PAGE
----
I’m not a moderate person. I either obsess over something or forget about it completely. It’s 100% health food and cross country running or donuts and chocolate milk for a week straight. I clean the entire house, scrub the floor and mow the lawn, or I sit on the couch watching Netflix and get up only to shower. It’s 100% motivation or nothing. Balance is not my thing.
If the thought occurs to me that I want to buy a house someday, I’ll download an app, look at every house in my chosen area and dream of the ways I would make them all my own. For two weeks, home decor is the only topic I know of. I’m almost drunk off all of the possibility that each house brings.
But lo and behold, soon realization hits that I can’t afford a house. I should concentrate on something more attainable.
Hair dye is attainable, right?
And for two weeks I will think of nothing but my overpowering need for red hair. I’ll pore over every single website I can find, searching for the right shade. Then, two weeks later, I realize I don’t really love red all that much. On the the next obsession.
So you see why I have such trouble keeping up with a blog.
Luckily, my attention span lasts a bit longer with my stories –just not quite long enough. When I start writing a book, I feel overpowered with motivation. It’s a feeling that’s something akin to falling in love. Spring has sprung, I can almost hear birds singing in my head, and I walk around with a perpetual smile on my face. The beginning of a book is always my favorite part because I can see all of the possibilities so clearly, the characters are right in front of me, begging for their stories to be told.
Then as the weeks and months go by, and life gets in between the characters and my brain, I lose steam. I ‘fall out of love’ with my story.
I’ve told my family hundreds of times that if I could just lock myself in a cabin in the woods for a month, I could crank out an entire book, no problem. My brain would be so into the story, and without having to rip myself out of that other world every time someone talked to me, I would just be on one continuous train of thought until the story had reached its conclusion. Ah, how wonderful that would be.
Alas, that isn’t an option. I can’t stay up all night or work on my story for seven days straight because, well, I have a job. The excuses set in, ‘I don’t have time to get my mind into it, it’s not worth it right now. I’ll write some other time’.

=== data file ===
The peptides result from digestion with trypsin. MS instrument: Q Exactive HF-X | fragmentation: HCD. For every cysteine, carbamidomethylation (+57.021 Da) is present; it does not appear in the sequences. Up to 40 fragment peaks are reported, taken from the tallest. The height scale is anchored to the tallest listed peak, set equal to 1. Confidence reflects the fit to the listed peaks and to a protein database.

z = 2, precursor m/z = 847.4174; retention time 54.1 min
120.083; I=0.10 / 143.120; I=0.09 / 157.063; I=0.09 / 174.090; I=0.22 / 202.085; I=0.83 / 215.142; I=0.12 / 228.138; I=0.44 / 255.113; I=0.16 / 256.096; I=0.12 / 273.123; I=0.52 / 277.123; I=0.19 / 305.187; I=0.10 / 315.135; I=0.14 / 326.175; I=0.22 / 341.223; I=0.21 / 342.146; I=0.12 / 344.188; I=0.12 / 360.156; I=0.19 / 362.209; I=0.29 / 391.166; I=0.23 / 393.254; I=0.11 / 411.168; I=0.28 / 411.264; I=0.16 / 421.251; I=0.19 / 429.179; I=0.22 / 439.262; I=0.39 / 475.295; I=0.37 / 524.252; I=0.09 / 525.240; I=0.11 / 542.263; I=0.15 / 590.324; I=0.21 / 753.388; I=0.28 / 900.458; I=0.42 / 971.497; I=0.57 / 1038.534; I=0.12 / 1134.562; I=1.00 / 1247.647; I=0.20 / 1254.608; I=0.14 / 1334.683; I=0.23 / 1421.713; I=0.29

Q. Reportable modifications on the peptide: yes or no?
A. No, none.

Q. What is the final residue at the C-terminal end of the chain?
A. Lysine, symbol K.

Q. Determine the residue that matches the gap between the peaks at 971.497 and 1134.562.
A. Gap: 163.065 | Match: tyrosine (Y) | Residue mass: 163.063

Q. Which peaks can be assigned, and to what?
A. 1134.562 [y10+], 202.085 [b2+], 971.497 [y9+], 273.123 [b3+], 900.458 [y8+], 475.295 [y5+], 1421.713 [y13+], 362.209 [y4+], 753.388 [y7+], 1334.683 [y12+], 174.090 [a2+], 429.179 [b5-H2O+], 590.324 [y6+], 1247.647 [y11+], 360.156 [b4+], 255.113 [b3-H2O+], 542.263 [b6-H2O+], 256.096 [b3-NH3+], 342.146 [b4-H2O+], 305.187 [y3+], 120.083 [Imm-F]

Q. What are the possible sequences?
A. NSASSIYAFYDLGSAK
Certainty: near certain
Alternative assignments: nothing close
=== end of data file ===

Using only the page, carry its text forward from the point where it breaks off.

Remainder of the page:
And so the vicious cycle goes on and on. I start a book, get frustratingly close to the end, and then I lose interest.
But no more. I will fight my nature and I will finish my book this year if it’s the death of me. May a swarm of wild locusts descend upon my house if I fail. (Seriously, though… If that’s not motivation, I don’t know what is…)
My first step –though I never imagined I would speak these words –is to outline.
I still remember my ninth grade English teacher’s advice that any good writer must work off an outline.
The reason I remember it so clearly is because, at the time, I thought it was complete rubbish. I wasn’t in third grade, why would I use something so juvenile as an outline?
And yet for years, I couldn’t figure out why my stories just didn’t have much plot or structure to them. I knew that I loved to write, so why were my stories such slop?
More years passed, more stories went into the trash heap, and still, thanks to my stubborn nature, I couldn’t see the error of my ways. Surely it couldn’t be something I was doing wrong, right?
Then one day, a day I like to call ‘rock bottom’, I was 40,000 words into a book that had as much backbone as a jellyfish, and as I sat staring at the meaningless words on my computer screen, it was as if the clouds opened up and I saw it written in the sky in red letters, ‘Margaret, you are an idiot’. And it was right then that I realized that I am not nearly as smart as I tell myself I am, and I realized that maybe, just maybe, the teacher who had gotten a degree in English knew a tiny bit more than I gave him credit for.
So for the foreseeable future, I am doing the most unnatural thing possible. I’m fighting my nature, I’m writing an outline.
Writing off an outline is divine. Writing an outline, not so much.
Wish me luck, and if anyone hears a loud pounding noise, it might just be me banging my head on my clipboard.
In other news, this post was made possible by a nonstop stream of lovely music from the Nick Cave and Warren Ellis Pandora channel. If you enjoy the sound of what I imagine angels playing violins would resemble, listen to it right away.
How about you? Do you have trouble outlining?